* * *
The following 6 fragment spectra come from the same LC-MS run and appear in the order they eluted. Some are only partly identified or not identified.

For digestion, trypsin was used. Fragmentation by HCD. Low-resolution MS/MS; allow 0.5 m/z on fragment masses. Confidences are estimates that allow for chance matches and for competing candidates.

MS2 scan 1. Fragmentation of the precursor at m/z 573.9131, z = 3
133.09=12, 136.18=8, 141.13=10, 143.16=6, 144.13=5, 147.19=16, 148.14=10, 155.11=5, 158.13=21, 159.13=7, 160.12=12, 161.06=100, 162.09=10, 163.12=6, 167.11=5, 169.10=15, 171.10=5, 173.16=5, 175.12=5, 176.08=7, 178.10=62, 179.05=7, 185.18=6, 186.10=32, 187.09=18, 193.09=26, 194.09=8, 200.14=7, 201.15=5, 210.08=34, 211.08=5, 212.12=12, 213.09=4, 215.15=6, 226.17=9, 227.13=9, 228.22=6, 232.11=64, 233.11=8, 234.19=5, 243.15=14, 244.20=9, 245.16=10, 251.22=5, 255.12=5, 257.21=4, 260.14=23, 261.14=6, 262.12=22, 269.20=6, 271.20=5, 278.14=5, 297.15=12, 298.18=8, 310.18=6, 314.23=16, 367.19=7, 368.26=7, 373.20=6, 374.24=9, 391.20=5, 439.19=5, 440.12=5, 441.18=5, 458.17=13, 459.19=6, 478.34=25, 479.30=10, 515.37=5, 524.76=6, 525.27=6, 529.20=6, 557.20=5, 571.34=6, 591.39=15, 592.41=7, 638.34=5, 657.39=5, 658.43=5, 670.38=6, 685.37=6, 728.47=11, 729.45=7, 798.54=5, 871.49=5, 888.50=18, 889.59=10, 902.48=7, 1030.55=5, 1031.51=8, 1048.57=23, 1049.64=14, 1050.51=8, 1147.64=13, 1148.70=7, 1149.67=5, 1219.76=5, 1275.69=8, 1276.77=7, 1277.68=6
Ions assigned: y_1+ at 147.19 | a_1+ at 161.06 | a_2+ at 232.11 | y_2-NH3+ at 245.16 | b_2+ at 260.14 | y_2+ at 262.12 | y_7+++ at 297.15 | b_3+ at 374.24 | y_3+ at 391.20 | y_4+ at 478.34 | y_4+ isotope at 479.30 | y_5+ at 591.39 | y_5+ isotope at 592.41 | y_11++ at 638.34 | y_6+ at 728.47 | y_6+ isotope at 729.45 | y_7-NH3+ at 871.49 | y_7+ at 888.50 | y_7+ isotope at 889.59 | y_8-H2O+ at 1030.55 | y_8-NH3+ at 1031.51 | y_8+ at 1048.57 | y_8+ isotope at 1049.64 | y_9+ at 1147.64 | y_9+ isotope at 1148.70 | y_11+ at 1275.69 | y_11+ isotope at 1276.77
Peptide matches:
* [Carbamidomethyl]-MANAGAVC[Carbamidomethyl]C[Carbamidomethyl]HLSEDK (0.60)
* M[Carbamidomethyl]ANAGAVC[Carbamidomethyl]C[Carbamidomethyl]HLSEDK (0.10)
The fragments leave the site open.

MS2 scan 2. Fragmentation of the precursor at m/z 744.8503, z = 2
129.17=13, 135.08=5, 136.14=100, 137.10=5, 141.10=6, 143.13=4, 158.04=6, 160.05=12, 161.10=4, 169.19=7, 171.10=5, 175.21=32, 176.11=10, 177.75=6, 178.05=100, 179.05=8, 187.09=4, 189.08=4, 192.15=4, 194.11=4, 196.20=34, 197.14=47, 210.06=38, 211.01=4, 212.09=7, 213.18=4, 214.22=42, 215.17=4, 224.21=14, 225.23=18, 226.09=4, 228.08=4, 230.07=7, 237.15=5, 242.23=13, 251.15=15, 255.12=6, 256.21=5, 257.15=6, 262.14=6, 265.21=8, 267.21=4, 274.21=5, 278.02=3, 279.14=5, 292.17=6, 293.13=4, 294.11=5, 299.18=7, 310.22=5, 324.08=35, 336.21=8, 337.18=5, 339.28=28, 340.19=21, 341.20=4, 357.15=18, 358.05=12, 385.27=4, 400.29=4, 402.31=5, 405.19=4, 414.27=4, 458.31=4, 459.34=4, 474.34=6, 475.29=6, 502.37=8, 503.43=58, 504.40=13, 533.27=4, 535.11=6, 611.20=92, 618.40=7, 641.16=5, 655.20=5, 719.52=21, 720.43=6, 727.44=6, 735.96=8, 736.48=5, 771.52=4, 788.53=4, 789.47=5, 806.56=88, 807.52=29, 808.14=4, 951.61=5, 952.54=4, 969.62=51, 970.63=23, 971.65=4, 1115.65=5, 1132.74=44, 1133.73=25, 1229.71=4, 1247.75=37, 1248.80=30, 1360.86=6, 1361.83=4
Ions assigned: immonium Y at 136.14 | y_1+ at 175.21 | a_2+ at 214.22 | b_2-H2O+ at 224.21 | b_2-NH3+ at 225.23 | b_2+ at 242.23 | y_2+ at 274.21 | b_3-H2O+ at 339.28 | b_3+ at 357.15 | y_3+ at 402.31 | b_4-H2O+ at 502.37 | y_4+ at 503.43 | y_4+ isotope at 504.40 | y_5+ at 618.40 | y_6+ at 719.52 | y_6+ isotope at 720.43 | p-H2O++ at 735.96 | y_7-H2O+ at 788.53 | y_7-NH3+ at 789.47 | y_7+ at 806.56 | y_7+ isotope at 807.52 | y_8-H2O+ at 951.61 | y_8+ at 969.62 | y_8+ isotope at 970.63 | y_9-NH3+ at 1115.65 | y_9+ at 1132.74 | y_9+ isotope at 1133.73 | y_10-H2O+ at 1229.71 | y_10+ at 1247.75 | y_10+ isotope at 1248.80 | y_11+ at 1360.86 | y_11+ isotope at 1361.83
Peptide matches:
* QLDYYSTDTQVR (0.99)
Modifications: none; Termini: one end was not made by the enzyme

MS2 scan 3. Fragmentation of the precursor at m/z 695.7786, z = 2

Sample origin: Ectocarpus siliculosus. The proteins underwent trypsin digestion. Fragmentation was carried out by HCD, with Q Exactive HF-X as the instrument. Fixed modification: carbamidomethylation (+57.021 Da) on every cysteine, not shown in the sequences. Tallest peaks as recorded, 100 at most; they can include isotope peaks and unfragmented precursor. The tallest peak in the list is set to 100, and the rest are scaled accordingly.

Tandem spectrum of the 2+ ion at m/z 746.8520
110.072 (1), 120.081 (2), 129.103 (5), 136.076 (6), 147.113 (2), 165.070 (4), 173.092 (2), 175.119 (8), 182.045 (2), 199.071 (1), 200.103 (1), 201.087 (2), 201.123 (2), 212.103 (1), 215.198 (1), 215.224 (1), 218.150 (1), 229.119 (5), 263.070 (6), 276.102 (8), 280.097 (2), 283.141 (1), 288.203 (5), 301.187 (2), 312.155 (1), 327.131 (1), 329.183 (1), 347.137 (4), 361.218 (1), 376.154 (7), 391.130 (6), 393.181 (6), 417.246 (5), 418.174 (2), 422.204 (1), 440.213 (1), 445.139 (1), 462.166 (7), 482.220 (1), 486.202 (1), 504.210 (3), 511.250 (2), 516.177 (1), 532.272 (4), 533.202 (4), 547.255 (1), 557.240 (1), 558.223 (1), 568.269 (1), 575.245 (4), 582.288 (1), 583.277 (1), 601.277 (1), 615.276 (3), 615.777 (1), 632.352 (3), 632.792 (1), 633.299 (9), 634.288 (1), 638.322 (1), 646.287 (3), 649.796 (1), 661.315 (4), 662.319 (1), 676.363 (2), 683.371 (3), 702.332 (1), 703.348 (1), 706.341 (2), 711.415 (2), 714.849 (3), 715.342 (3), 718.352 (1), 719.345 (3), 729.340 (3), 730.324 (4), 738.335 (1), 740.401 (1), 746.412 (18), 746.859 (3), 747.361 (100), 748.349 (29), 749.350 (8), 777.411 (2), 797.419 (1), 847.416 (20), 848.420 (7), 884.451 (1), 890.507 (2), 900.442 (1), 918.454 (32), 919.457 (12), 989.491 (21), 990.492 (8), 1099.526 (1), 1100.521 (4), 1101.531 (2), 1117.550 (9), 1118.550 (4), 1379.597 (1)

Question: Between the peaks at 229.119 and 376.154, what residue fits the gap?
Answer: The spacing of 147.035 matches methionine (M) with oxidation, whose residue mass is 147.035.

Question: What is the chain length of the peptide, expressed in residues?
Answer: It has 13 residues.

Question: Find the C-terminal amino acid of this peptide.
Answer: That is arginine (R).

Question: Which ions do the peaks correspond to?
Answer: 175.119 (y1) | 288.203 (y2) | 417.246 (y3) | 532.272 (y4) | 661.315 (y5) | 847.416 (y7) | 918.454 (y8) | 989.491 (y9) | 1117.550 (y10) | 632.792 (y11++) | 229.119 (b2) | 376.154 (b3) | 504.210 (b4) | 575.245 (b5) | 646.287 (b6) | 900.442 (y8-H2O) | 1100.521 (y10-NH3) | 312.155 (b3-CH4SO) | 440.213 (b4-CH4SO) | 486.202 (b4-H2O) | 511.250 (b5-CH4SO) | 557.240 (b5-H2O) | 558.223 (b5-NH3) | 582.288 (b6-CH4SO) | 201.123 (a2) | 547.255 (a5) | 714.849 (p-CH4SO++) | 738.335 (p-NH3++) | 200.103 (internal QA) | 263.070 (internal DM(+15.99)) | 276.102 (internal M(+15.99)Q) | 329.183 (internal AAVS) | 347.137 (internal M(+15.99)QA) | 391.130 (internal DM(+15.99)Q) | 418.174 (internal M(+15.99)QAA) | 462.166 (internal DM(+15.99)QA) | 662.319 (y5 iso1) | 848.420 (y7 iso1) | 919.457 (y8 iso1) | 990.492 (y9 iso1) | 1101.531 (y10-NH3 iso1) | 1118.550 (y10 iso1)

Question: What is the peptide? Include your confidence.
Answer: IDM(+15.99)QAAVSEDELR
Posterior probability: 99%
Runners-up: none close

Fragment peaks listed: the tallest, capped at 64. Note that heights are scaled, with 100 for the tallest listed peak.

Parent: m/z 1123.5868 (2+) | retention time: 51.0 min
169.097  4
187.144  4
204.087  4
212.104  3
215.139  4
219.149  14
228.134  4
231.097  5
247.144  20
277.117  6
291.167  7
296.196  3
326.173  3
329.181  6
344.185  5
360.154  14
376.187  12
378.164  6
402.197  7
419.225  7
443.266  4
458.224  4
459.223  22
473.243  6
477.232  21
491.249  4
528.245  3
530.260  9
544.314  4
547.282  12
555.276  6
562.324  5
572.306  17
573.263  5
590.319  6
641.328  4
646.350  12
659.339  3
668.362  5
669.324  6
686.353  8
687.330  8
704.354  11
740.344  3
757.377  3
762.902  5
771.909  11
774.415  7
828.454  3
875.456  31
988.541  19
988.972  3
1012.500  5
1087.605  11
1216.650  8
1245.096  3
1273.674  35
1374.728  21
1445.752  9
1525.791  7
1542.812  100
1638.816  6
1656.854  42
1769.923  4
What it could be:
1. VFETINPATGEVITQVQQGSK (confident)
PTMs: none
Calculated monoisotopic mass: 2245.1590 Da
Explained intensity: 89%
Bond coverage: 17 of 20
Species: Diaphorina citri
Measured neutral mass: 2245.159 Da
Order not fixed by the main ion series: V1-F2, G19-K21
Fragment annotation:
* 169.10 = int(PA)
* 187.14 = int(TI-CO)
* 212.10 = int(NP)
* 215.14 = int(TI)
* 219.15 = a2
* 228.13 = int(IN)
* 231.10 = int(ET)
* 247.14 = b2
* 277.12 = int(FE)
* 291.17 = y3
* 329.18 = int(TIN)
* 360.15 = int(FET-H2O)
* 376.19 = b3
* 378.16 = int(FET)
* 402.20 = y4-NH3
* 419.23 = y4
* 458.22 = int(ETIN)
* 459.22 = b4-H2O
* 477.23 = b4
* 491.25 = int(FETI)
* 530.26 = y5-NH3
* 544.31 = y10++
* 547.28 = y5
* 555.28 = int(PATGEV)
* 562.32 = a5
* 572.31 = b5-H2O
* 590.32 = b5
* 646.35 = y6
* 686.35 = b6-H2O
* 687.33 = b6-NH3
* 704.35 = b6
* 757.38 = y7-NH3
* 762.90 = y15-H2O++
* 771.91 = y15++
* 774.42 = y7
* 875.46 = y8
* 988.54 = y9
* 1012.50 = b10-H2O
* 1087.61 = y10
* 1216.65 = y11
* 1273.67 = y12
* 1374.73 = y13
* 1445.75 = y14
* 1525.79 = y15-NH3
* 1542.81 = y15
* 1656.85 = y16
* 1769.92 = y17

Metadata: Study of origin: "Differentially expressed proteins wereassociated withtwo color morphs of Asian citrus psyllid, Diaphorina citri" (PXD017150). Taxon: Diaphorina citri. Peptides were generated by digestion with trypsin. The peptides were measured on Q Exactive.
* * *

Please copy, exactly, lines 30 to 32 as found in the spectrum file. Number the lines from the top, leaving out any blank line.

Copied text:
Posterior probability: 99%
Runners-up: none close

Fragment peaks listed: the tallest, capped at 64. Note that heights are scaled, with 100 for the tallest listed peak.